USPS to cut next-day delivery for first-class mail
Saturday delivery survives for now.
As part of a previously announced $3 billion cost-savings initiative, the U.S. Postal Service (USPS) is moving forward with plans to change delivery standards for first-class mail, the organization said on Dec. 5. The cuts would eliminate next-day delivery for first-class mail and periodicals.
The changes would enable the USPS to save $2.1 billion by realigning its mail processing network. The USPS said on Sept. 15 it was considering $3 billion in cuts that included service changes and facility closures. The organization is examining 252 of its 461 mail processing facilities for potential closure. As a result of the realignment, delivery standards for first-class mail would change from 1-3 days to 2-3 days, while delivery standards for periodicals would also change from 1-9 days to 2-9 days.
“The U.S. Postal Service must reduce its operating costs by $20 billion by 2015 in order to return to profitability,” said David Williams, VP of network operations at USPS, in a statement. “The proposed changes to service standards will allow for significant consolidation of the postal network in terms of facilities, processing equipment, vehicles and employee workforce, and will generate projected net annual savings of approximately $2.1 billion.”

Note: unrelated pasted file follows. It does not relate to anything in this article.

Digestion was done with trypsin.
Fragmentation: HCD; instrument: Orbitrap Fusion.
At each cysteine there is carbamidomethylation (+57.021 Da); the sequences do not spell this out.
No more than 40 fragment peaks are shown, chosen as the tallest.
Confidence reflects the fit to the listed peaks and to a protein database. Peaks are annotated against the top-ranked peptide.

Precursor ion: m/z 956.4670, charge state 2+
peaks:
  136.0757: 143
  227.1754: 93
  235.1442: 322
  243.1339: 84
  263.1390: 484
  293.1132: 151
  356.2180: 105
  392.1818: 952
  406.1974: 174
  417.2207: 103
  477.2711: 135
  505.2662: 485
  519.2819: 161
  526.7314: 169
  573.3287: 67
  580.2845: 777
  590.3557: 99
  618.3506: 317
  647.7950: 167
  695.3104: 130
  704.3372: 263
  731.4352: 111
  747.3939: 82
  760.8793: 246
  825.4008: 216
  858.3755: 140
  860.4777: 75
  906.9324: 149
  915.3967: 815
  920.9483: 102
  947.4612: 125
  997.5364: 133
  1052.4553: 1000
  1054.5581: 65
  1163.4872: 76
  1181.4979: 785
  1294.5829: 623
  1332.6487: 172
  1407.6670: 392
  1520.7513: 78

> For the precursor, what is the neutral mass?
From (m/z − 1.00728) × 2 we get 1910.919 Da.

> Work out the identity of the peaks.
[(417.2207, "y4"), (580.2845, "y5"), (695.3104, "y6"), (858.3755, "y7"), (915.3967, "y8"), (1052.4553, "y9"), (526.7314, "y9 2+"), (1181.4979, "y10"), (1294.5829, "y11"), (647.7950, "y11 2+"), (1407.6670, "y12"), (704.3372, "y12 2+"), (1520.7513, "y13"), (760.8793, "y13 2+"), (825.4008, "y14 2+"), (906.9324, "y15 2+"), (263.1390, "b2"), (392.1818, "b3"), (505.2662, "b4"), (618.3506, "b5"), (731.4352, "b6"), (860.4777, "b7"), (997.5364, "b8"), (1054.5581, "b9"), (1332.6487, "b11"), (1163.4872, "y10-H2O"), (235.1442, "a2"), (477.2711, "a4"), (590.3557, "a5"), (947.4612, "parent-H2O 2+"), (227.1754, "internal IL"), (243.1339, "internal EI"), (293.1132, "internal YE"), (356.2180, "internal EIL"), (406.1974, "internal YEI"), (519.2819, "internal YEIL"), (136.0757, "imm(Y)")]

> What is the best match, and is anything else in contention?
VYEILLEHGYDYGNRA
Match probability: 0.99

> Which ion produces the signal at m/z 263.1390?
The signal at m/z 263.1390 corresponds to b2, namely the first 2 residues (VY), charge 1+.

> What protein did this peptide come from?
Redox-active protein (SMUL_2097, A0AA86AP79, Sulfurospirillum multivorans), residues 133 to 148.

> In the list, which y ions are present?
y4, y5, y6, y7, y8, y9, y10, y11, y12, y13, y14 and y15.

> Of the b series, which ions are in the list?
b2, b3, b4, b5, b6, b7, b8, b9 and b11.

Progress toward the service changes comes as the USPS filed a request on Dec. 5 with the U.S. Postal Regulatory Commission (PRC) for an advisory opinion regarding the services standards. The USPS is not required to comply with the PRC's opinion but must wait at least 90 days after the request's filing before the service changes can take effect.
The USPS ended its 2011 fiscal year with a $5.1 billion net loss. The organization said that revenue from its “largest and most profitable product” first-class mail fell 6% year-over-year to $32.2 billion as first-class mail volume also declined by 6% to 73.5 billion pieces.
[UPDATE, Dec. 6]
The Postal Service's plans to examine 252 of its 461 mail processing facilities are already underway. For example, five Milwaukee processing centers — in Eau Claire, Kenosha, La Crosse, Portage and Wausau — are reportedly already on the closure list, as are Texas centers located in Abilene, Austin, Beaumont, Bryan, Dallas, Tyler, Lufkin, McAllen and two facilities in Waco. Seven Massachusetts mail processing facilities will close, in Boston, Brockton, Lowell, North Reading, Shrewsbury, Waltham and Wareham. Five more are on the chopping block in North and South Dakota. The list goes on; hundreds of local news reports today are devoted to the layoffs expected to result.